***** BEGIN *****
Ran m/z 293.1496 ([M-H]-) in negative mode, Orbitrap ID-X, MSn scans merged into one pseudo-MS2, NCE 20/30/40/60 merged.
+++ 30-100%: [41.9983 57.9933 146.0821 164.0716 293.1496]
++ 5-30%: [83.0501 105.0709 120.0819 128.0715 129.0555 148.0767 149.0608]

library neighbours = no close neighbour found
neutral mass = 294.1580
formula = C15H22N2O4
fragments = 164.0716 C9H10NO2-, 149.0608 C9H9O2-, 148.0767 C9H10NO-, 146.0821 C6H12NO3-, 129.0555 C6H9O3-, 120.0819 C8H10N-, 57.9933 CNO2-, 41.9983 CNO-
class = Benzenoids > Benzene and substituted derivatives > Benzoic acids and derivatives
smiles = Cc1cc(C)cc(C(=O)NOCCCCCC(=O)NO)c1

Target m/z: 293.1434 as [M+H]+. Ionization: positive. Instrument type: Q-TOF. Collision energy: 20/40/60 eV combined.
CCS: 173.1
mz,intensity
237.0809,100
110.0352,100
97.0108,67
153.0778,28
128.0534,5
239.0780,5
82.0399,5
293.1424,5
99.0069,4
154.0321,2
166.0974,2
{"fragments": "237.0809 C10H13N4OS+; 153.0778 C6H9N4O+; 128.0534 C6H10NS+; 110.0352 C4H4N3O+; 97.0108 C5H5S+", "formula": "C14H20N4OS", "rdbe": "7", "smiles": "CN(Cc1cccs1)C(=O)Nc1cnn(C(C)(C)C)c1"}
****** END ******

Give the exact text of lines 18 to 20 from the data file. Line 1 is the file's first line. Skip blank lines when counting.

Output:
239.0780,5
82.0399,5
293.1424,5